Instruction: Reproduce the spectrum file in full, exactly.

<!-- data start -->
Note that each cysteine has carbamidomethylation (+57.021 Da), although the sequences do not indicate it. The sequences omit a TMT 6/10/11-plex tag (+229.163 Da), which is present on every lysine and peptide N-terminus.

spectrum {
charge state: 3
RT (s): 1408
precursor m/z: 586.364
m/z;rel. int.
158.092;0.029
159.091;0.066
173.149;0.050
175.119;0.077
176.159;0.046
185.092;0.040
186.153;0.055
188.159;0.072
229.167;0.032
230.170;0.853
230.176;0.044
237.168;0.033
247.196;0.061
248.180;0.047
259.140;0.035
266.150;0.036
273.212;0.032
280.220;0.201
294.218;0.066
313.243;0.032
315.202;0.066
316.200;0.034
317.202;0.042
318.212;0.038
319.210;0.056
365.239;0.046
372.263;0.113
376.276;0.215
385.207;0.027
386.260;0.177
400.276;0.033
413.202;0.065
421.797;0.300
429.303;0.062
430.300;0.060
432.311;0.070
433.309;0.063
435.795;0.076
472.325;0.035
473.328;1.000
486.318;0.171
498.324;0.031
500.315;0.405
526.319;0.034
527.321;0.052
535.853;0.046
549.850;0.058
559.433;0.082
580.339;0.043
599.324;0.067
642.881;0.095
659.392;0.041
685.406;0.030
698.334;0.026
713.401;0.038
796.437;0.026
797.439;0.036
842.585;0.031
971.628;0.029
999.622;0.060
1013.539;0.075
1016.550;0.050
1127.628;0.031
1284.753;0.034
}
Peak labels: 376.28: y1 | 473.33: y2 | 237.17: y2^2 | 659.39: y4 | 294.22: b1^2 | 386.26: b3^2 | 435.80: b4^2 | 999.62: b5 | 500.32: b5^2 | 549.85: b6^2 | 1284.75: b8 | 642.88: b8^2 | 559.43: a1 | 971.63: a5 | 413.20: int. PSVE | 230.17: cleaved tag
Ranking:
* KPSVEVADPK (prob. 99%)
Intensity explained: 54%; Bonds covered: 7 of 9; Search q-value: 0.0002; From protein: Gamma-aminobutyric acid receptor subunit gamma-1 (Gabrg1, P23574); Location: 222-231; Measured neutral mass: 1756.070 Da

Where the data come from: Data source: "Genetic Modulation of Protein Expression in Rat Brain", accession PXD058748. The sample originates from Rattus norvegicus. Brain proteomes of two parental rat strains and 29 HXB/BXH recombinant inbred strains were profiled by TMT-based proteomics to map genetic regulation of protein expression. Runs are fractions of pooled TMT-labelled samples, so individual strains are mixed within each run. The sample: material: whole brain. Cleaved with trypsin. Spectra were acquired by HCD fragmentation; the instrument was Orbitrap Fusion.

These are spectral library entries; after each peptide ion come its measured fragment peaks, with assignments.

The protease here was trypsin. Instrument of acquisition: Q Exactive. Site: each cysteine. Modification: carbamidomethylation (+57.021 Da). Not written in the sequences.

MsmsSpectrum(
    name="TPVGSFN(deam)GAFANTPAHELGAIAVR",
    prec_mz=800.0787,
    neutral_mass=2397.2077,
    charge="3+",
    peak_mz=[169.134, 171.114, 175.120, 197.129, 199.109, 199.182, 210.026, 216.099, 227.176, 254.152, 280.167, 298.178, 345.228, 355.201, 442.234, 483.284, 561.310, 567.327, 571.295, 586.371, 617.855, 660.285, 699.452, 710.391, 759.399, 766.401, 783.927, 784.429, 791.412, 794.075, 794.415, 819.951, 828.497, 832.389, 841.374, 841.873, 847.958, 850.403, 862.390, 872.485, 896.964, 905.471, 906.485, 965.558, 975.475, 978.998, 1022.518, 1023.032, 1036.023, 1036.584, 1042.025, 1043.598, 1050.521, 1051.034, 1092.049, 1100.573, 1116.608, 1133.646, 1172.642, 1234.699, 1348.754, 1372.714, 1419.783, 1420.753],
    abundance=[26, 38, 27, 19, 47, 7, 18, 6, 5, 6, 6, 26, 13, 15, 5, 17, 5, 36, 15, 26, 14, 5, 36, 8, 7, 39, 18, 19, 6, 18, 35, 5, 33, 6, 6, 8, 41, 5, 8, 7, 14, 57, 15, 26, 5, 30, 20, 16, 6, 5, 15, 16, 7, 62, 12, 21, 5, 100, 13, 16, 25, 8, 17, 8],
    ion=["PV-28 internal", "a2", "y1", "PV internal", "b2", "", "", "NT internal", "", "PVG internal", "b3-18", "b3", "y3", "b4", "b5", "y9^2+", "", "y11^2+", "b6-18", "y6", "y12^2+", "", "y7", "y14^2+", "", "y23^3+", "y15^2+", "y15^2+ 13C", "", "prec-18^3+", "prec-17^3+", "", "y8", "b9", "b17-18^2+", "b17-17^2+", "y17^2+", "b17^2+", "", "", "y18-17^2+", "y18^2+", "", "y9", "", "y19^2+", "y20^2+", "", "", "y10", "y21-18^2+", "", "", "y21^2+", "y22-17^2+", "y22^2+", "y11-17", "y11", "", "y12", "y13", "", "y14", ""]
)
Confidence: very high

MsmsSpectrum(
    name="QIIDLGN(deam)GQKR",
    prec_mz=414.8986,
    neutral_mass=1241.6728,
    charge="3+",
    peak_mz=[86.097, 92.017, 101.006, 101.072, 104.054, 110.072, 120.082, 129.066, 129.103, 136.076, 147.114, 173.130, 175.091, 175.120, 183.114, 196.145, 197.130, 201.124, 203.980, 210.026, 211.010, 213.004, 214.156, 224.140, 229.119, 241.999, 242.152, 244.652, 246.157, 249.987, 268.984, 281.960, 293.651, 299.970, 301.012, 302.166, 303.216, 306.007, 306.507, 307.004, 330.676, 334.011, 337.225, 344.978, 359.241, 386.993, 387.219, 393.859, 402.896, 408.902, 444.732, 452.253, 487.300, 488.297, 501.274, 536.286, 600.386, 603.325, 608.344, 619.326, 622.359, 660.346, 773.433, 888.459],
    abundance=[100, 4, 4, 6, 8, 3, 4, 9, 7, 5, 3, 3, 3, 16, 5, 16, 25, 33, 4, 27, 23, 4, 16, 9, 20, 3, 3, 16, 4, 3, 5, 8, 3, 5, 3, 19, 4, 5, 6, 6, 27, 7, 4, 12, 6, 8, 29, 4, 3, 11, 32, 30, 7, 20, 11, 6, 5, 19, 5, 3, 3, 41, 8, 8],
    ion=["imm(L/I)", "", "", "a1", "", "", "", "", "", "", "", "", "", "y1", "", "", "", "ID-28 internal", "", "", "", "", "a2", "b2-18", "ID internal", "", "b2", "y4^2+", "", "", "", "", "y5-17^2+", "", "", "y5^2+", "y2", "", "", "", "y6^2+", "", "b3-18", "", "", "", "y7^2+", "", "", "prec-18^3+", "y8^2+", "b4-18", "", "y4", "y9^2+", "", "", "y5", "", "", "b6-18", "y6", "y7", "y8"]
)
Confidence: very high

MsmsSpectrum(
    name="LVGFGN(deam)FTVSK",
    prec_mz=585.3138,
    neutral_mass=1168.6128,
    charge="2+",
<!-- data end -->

Note that each cysteine has carbamidomethylation (+57.021 Da), although the sequences do not indicate it. The sequences omit a TMT 6/10/11-plex tag (+229.163 Da), which is present on every lysine and peptide N-terminus.

spectrum {
charge state: 3
RT (s): 1408
precursor m/z: 586.364
m/z;rel. int.
158.092;0.029
159.091;0.066
173.149;0.050
175.119;0.077
176.159;0.046
185.092;0.040
186.153;0.055
188.159;0.072
229.167;0.032
230.170;0.853
230.176;0.044
237.168;0.033
247.196;0.061
248.180;0.047
259.140;0.035
266.150;0.036
273.212;0.032
280.220;0.201
294.218;0.066
313.243;0.032
315.202;0.066
316.200;0.034
317.202;0.042
318.212;0.038
319.210;0.056
365.239;0.046
372.263;0.113
376.276;0.215
385.207;0.027
386.260;0.177
400.276;0.033
413.202;0.065
421.797;0.300
429.303;0.062
430.300;0.060
432.311;0.070
433.309;0.063
435.795;0.076
472.325;0.035
473.328;1.000
486.318;0.171
498.324;0.031
500.315;0.405
526.319;0.034
527.321;0.052
535.853;0.046
549.850;0.058
559.433;0.082
580.339;0.043
599.324;0.067
642.881;0.095
659.392;0.041
685.406;0.030
698.334;0.026
713.401;0.038
796.437;0.026
797.439;0.036
842.585;0.031
971.628;0.029
999.622;0.060
1013.539;0.075
1016.550;0.050
1127.628;0.031
1284.753;0.034
}
Peak labels: 376.28: y1 | 473.33: y2 | 237.17: y2^2 | 659.39: y4 | 294.22: b1^2 | 386.26: b3^2 | 435.80: b4^2 | 999.62: b5 | 500.32: b5^2 | 549.85: b6^2 | 1284.75: b8 | 642.88: b8^2 | 559.43: a1 | 971.63: a5 | 413.20: int. PSVE | 230.17: cleaved tag
Ranking:
* KPSVEVADPK (prob. 99%)
Intensity explained: 54%; Bonds covered: 7 of 9; Search q-value: 0.0002; From protein: Gamma-aminobutyric acid receptor subunit gamma-1 (Gabrg1, P23574); Location: 222-231; Measured neutral mass: 1756.070 Da

Where the data come from: Data source: "Genetic Modulation of Protein Expression in Rat Brain", accession PXD058748. The sample originates from Rattus norvegicus. Brain proteomes of two parental rat strains and 29 HXB/BXH recombinant inbred strains were profiled by TMT-based proteomics to map genetic regulation of protein expression. Runs are fractions of pooled TMT-labelled samples, so individual strains are mixed within each run. The sample: material: whole brain. Cleaved with trypsin. Spectra were acquired by HCD fragmentation; the instrument was Orbitrap Fusion.

These are spectral library entries; after each peptide ion come its measured fragment peaks, with assignments.

The protease here was trypsin. Instrument of acquisition: Q Exactive. Site: each cysteine. Modification: carbamidomethylation (+57.021 Da). Not written in the sequences.

MsmsSpectrum(
    name="TPVGSFN(deam)GAFANTPAHELGAIAVR",
    prec_mz=800.0787,
    neutral_mass=2397.2077,
    charge="3+",
    peak_mz=[169.134, 171.114, 175.120, 197.129, 199.109, 199.182, 210.026, 216.099, 227.176, 254.152, 280.167, 298.178, 345.228, 355.201, 442.234, 483.284, 561.310, 567.327, 571.295, 586.371, 617.855, 660.285, 699.452, 710.391, 759.399, 766.401, 783.927, 784.429, 791.412, 794.075, 794.415, 819.951, 828.497, 832.389, 841.374, 841.873, 847.958, 850.403, 862.390, 872.485, 896.964, 905.471, 906.485, 965.558, 975.475, 978.998, 1022.518, 1023.032, 1036.023, 1036.584, 1042.025, 1043.598, 1050.521, 1051.034, 1092.049, 1100.573, 1116.608, 1133.646, 1172.642, 1234.699, 1348.754, 1372.714, 1419.783, 1420.753],
    abundance=[26, 38, 27, 19, 47, 7, 18, 6, 5, 6, 6, 26, 13, 15, 5, 17, 5, 36, 15, 26, 14, 5, 36, 8, 7, 39, 18, 19, 6, 18, 35, 5, 33, 6, 6, 8, 41, 5, 8, 7, 14, 57, 15, 26, 5, 30, 20, 16, 6, 5, 15, 16, 7, 62, 12, 21, 5, 100, 13, 16, 25, 8, 17, 8],
    ion=["PV-28 internal", "a2", "y1", "PV internal", "b2", "", "", "NT internal", "", "PVG internal", "b3-18", "b3", "y3", "b4", "b5", "y9^2+", "", "y11^2+", "b6-18", "y6", "y12^2+", "", "y7", "y14^2+", "", "y23^3+", "y15^2+", "y15^2+ 13C", "", "prec-18^3+", "prec-17^3+", "", "y8", "b9", "b17-18^2+", "b17-17^2+", "y17^2+", "b17^2+", "", "", "y18-17^2+", "y18^2+", "", "y9", "", "y19^2+", "y20^2+", "", "", "y10", "y21-18^2+", "", "", "y21^2+", "y22-17^2+", "y22^2+", "y11-17", "y11", "", "y12", "y13", "", "y14", ""]
)
Confidence: very high

MsmsSpectrum(
    name="QIIDLGN(deam)GQKR",
    prec_mz=414.8986,
    neutral_mass=1241.6728,
    charge="3+",
    peak_mz=[86.097, 92.017, 101.006, 101.072, 104.054, 110.072, 120.082, 129.066, 129.103, 136.076, 147.114, 173.130, 175.091, 175.120, 183.114, 196.145, 197.130, 201.124, 203.980, 210.026, 211.010, 213.004, 214.156, 224.140, 229.119, 241.999, 242.152, 244.652, 246.157, 249.987, 268.984, 281.960, 293.651, 299.970, 301.012, 302.166, 303.216, 306.007, 306.507, 307.004, 330.676, 334.011, 337.225, 344.978, 359.241, 386.993, 387.219, 393.859, 402.896, 408.902, 444.732, 452.253, 487.300, 488.297, 501.274, 536.286, 600.386, 603.325, 608.344, 619.326, 622.359, 660.346, 773.433, 888.459],
    abundance=[100, 4, 4, 6, 8, 3, 4, 9, 7, 5, 3, 3, 3, 16, 5, 16, 25, 33, 4, 27, 23, 4, 16, 9, 20, 3, 3, 16, 4, 3, 5, 8, 3, 5, 3, 19, 4, 5, 6, 6, 27, 7, 4, 12, 6, 8, 29, 4, 3, 11, 32, 30, 7, 20, 11, 6, 5, 19, 5, 3, 3, 41, 8, 8],
    ion=["imm(L/I)", "", "", "a1", "", "", "", "", "", "", "", "", "", "y1", "", "", "", "ID-28 internal", "", "", "", "", "a2", "b2-18", "ID internal", "", "b2", "y4^2+", "", "", "", "", "y5-17^2+", "", "", "y5^2+", "y2", "", "", "", "y6^2+", "", "b3-18", "", "", "", "y7^2+", "", "", "prec-18^3+", "y8^2+", "b4-18", "", "y4", "y9^2+", "", "", "y5", "", "", "b6-18", "y6", "y7", "y8"]
)
Confidence: very high

MsmsSpectrum(
    name="LVGFGN(deam)FTVSK",
    prec_mz=585.3138,
    neutral_mass=1168.6128,
    charge="2+",